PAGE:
The mission of the National Institute of Neurological Disorders and Stroke is to seek fundamental knowledge about the brain and nervous system and to use that knowledge to reduce the burden of neurological disease. The NINDS is a component of the National Institutes of Health , the leading supporter of biomedical research in the world. NINDS and several other NIH Institutes and Centers support research on autism spectrum disorder.
Nearly 20 years ago the NIH formed the Autism Coordinating Committee to enhance the quality, pace, and coordination of efforts at the NIH to find a cure for autism. The NIH/ACC has been instrumental in promoting research to understand and advance ASD. The NIH/ACC also participates in the broader Federal Interagency Autism Coordinating Committee , composed of representatives from various U.S. Department of Health and Human Services agencies, the Department of Education, and other governmental organizations, as well as public members, including individuals with ASD and representatives of patient advocacy organizations. One responsibility of the IACC is to develop a strategic plan for ASD research, which guides research programs supported by NIH and other participating organizations.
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The Path To Diagnosis: Autism Screenings School And Specialists
Parents and caregivers will notice their childs symptoms at different times. Some parents will notice symptoms before the childs first birthday and can receive a reliable, valid, and stable diagnosis by age two, but most children are not diagnosed with ASD until after four years. The Autism Science Foundation has curated a list of common early signs of an ASD in infants and children that are usually indicators that your child may need to be evaluated.
As early as six to 18 months you might notice that your baby fixates on objects or does not respond to peopleOlder babies and toddlers may fail to respond to their names, avoid eye contact, lack joint attention , or engage in repetitive movements such as rocking or arm flapping. They may play with toys in unusual ways, like lining them up or focusing on parts of toys rather than the whole.
Screenings for autism are typically done at 18 and 24-month check-ups, but if you notice signs of autism in your child sooner, do not hesitate to contact your childs pediatrician. Developmental screenings are available at 9, 18, 24, and 30 months of age, but screenings specific to your concerns and your childs needs can be conducted at any time.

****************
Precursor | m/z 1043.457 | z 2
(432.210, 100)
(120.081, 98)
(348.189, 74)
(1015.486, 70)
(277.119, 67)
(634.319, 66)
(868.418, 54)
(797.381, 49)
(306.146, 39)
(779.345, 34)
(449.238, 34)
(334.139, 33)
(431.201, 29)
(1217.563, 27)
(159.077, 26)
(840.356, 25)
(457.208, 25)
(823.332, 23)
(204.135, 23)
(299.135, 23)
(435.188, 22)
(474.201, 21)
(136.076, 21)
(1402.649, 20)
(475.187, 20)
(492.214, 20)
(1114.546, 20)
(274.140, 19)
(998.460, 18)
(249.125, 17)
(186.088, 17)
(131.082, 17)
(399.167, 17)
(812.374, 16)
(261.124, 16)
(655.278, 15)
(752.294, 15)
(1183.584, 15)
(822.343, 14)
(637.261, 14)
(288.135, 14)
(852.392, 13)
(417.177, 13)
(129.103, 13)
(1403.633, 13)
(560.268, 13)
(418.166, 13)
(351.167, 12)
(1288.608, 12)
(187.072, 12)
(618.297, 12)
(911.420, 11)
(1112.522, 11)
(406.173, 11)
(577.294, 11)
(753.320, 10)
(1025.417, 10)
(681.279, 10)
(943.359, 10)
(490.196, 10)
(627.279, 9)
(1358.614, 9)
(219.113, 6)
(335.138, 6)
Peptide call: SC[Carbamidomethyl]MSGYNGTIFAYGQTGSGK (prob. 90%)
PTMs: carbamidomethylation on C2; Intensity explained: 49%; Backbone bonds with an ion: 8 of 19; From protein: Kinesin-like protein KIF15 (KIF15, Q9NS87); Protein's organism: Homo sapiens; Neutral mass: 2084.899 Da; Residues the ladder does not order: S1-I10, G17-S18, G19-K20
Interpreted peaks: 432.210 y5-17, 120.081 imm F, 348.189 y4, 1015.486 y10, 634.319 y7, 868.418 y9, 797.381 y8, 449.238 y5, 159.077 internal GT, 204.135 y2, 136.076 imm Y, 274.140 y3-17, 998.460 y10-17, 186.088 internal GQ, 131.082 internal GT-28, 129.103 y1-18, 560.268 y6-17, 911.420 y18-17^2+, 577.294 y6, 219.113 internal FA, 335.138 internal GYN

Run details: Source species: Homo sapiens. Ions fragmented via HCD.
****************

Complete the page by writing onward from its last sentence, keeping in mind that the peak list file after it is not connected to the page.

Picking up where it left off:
Genes Involved In Autism
In addition to clinically identifying known genetic disorders which may predispose to the development of autism, intense efforts have been directed to identifying genes that specifically cause or increase the risk of developing autism. The methods used include both large genome-wide association studies and investigation of candidate genes. The Genetic Association Database provides online access to human genetic association studies performed on autism and other complex disorders. Authoritative reviews of the current status of candidate genes and loci are available. SFARIGENE is a new web-based searchable list of candidate genes associated with ASD. The candidate genes are richly annotated for their relevance to autism, along with an in-depth, up-to-date view of their molecular function extracted from the current scientific literature.
that lists known and putative autism genes is unquestionably incomplete, as new candidate genes are being reported at an unprecedented rate. The genes are organized by pathogenesis to highlight the progress made in the functional assessment of autism candidate genes and pathways. Some genes are included because of their compelling initial descriptions that still await confirmation.
Table 2 Known and putative autism genes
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Genetic Bases Of Autism
Several psychiatric diseases have strong evidences of genetic involvement in their origin, and among them are schizophrenia, bipolar disturbance and autism. In 1977, a study with mono and dizygotic twins described for the first time the genetic predisposition of autism .